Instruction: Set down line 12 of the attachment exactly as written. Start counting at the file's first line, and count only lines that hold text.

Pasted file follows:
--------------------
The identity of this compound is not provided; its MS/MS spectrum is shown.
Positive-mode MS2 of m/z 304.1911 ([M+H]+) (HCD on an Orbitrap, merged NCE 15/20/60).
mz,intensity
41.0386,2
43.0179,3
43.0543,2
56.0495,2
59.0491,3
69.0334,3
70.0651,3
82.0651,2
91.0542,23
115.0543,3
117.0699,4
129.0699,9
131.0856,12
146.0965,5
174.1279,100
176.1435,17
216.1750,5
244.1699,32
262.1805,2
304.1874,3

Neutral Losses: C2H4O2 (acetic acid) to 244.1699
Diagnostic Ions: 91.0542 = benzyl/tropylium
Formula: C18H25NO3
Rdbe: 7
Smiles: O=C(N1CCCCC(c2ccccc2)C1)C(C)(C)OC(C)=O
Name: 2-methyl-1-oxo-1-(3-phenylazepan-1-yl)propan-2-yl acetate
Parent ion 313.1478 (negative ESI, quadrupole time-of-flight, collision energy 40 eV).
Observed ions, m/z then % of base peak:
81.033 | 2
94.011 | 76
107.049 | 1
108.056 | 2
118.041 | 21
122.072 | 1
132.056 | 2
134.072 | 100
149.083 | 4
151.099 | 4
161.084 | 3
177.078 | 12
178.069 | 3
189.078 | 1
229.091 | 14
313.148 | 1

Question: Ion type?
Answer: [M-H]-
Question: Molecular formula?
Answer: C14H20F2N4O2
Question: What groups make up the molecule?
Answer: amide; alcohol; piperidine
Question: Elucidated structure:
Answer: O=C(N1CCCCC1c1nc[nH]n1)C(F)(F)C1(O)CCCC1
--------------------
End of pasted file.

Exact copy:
91.0542,23